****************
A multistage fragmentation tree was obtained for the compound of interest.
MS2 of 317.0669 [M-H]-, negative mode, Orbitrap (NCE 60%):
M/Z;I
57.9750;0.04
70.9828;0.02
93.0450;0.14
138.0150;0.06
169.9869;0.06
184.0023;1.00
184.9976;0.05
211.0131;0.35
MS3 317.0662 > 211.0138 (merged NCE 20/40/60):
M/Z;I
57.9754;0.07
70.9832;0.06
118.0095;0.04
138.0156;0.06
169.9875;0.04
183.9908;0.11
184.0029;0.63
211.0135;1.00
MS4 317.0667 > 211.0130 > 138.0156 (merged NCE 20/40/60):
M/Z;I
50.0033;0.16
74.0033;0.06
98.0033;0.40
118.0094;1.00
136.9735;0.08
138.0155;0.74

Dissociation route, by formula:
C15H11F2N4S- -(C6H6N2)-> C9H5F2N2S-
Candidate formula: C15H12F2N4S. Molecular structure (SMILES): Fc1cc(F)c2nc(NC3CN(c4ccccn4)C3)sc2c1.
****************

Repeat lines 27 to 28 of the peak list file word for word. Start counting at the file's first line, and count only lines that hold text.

118.0094;1.00
136.9735;0.08